The European Union has suspended sanctions against 81 officials and eight firms in Zimbabwe.
The decision followed a "peaceful, successful and credible" referendum on a new constitution earlier this month, the EU said in a statement.
However, sanctions will remain in force against 10 people - including Zimbabwe's President Robert Mugabe - and two firms, EU sources say.
The EU imposed sanctions, including a travel ban, in 2002.
It said it was in response to human rights abuses and political violence under Mr Mugabe's rule.
Allies of Mr Mugabe have long argued that the sanctions should be unconditionally removed and that they have had a negative impact on Zimbabwe's economy.
Mr Mugabe, 89, and his rival, Prime Minister Morgan Tsvangirai, 61, have been sharing power since disputed elections marred by violence in 2008.
Zimbabweans overwhelmingly approved the new constitution - which expands civil liberties and has been endorsed by both Mr Mugabe and Mr Tsvangirai - in the 16 March referendum.
Fresh elections are expected to be held some time this year.
The 27-member European Union said it had agreed to "immediately suspend" restrictive measures against 81 individuals and eight entities.
Zimbabwe constitution: Key changes
- Presidents limited to two five-year terms
- Legislation can no longer be vetoed by the president
- Devolves power to 10 provinces
- Establishes peace and reconciliation commission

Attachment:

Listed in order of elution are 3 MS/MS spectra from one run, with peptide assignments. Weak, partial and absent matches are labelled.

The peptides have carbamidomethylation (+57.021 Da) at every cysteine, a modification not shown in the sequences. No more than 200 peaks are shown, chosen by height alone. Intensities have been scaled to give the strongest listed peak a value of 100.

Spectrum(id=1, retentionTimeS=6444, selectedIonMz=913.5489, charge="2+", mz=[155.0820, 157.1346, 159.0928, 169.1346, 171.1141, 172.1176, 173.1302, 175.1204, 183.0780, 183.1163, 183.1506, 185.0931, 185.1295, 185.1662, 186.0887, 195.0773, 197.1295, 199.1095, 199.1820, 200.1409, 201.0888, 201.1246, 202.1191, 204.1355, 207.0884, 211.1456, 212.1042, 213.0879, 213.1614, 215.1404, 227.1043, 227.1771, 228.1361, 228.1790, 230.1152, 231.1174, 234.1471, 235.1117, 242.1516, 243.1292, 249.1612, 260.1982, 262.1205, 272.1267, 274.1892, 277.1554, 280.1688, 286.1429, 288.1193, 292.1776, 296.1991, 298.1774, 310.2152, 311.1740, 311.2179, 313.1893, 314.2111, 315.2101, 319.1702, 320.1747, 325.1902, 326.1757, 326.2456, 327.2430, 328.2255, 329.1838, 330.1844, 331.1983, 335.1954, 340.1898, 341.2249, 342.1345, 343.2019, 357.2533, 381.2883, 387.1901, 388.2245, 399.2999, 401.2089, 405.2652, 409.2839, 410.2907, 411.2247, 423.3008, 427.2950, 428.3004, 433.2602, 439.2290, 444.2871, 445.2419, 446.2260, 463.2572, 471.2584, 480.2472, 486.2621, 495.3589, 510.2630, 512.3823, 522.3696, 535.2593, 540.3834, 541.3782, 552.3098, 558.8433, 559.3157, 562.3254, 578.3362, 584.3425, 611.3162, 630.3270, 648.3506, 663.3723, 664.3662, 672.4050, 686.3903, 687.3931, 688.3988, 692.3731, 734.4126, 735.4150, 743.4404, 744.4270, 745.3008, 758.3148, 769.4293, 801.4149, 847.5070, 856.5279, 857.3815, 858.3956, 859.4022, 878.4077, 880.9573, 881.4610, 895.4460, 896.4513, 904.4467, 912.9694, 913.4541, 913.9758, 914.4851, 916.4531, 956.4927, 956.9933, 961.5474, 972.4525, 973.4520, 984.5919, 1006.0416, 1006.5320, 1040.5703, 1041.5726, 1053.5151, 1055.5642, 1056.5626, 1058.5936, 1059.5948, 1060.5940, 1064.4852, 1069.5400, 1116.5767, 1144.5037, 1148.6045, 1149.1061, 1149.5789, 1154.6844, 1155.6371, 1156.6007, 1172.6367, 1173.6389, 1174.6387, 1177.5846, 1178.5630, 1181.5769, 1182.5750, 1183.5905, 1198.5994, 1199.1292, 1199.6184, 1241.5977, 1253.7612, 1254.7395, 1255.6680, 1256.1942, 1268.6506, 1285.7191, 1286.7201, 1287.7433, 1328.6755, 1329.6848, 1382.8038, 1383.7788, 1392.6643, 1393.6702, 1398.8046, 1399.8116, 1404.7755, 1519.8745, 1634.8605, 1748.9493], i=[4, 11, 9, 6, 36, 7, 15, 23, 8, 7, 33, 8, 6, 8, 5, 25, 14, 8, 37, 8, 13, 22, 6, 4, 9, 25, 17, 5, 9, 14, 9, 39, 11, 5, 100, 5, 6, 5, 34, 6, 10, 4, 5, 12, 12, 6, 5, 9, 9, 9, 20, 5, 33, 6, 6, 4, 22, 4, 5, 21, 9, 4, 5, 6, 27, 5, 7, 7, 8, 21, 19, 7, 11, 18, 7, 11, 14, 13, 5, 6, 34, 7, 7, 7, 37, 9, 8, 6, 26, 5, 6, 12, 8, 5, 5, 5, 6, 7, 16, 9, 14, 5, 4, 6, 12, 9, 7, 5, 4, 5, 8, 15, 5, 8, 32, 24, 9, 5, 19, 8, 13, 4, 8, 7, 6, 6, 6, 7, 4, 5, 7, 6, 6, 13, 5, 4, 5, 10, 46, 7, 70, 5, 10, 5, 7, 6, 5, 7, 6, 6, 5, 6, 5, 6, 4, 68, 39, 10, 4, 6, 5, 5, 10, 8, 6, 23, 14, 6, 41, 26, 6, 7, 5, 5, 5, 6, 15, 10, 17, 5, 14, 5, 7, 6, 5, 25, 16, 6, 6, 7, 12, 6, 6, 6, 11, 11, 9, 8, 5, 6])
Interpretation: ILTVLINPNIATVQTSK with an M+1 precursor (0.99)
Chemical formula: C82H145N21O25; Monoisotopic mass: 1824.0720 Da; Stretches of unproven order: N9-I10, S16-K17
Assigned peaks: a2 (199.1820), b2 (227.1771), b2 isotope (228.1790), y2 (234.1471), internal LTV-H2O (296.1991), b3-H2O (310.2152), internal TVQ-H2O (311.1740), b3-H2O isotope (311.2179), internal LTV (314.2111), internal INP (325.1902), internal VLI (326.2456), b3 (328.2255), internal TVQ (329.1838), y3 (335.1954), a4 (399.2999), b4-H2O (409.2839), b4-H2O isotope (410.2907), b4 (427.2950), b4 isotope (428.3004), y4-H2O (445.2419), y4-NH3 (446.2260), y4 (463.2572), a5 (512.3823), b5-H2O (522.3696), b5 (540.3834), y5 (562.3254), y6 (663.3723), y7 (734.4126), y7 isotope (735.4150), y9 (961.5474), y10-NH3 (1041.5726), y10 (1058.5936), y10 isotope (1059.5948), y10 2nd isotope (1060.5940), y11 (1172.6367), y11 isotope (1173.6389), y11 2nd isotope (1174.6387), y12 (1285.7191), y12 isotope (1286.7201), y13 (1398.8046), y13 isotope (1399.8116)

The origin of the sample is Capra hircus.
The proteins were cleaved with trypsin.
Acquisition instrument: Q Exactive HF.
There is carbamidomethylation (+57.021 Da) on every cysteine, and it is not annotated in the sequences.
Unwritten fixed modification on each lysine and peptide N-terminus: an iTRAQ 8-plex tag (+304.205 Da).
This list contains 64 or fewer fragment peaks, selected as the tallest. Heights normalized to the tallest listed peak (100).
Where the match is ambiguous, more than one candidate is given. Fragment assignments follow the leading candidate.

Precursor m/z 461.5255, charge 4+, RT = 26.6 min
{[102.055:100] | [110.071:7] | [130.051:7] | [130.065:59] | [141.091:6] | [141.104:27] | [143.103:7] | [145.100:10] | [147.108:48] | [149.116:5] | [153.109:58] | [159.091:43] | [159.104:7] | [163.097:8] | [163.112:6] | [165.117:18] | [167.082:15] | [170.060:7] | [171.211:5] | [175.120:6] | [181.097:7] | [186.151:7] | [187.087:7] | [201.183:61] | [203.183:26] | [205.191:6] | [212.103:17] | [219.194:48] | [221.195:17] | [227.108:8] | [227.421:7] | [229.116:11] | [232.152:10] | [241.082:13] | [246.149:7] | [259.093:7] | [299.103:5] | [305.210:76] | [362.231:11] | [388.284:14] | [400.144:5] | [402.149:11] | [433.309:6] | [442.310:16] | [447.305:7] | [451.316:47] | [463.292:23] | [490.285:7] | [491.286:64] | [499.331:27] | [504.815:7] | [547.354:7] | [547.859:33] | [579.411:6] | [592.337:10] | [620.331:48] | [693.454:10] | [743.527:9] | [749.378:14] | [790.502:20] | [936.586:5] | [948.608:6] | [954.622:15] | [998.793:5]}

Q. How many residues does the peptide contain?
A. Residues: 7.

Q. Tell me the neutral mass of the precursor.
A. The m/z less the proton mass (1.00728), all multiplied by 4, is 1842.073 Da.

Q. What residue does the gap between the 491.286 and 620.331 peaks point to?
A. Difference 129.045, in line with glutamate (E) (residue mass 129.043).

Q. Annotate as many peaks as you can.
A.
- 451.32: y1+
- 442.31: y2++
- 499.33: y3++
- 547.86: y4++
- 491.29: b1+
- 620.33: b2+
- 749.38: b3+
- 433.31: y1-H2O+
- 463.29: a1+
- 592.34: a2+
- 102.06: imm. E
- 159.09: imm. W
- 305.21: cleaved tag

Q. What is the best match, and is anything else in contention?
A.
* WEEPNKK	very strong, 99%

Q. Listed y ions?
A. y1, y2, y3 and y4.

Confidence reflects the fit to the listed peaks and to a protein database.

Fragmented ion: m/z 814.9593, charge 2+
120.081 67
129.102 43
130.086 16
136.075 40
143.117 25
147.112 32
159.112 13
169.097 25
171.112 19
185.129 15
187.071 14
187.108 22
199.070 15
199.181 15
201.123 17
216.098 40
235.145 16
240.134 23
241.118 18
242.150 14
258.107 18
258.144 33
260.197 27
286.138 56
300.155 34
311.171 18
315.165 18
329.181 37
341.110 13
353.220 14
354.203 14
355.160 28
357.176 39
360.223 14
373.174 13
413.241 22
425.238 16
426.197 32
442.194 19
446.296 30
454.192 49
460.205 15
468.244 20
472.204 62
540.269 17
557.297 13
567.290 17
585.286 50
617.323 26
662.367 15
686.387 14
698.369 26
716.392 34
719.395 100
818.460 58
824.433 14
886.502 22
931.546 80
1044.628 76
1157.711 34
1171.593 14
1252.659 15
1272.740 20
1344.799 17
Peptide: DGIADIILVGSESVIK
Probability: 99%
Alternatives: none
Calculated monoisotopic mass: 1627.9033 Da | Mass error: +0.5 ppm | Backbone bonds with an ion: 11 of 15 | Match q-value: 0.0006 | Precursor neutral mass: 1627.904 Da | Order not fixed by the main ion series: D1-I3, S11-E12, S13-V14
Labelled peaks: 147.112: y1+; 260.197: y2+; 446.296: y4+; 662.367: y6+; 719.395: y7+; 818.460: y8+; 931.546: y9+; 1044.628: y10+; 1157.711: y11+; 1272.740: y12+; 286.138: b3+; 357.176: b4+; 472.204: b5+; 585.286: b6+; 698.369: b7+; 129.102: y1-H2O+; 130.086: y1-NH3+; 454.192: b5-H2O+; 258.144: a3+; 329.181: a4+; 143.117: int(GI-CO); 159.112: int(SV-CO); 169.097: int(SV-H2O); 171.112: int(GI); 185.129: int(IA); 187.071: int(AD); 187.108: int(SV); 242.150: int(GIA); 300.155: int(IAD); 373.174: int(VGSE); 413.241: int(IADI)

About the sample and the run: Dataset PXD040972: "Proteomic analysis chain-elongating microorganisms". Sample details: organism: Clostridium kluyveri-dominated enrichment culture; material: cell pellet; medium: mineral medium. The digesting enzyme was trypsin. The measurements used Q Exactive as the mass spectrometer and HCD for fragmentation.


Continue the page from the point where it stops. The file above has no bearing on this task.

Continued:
- Creates independent prosecuting authority, anti-corruption commission, and guarantees independent electoral commission
- Includes bill of rights which stipulates freedom of expression and a free media
- Allows dual citizenship
- Seizure of farms under the land reform programme can no longer be legally contested; president appoints land commission to carry out national audit
"The EU congratulates the people of Zimbabwe on a peaceful, successful and credible vote to approve a new constitution," the EU said in a statement, adding that it "represents a significant step" towards general elections.
But it said "key decision makers" would remain subject to sanctions until peaceful, transparent and credible elections have been achieved.
Lifting the sanctions on all but 10 individuals and two firms is clearly intended to encourage further political progress as well as demonstrate continuing concern, the BBC's world affairs correspondent Mike Wooldridge reports.
The EU says it welcomes the repeated calls for reconciliation and peaceful political activity made by Zimbabwean political leaders, but is also concerned over the recent reports of intimidation and harassment against some political activists and civil society representatives, he adds.
Earlier on Monday, a court in Zimbabwe granted bail to prominent lawyer Beatrice Mtetwa, who was detained a day after the referendum.
She was charged with obstructing justice after she intervened in a raid on the offices of Mr Tsvangirai's Movement for Democratic Change (MDC) in which three computers are alleged to have gone missing.
Four MDC members were also arrested during the raid.
They all deny the charges and say they were compiling information on corruption.
Allies of Morgan Tsvangirai say the arrests are a sign that critics of President Mugabe will face intimidation ahead of the elections.
Both men - who have repeatedly called for a peaceful poll - are expected to be the main contenders in the presidential election.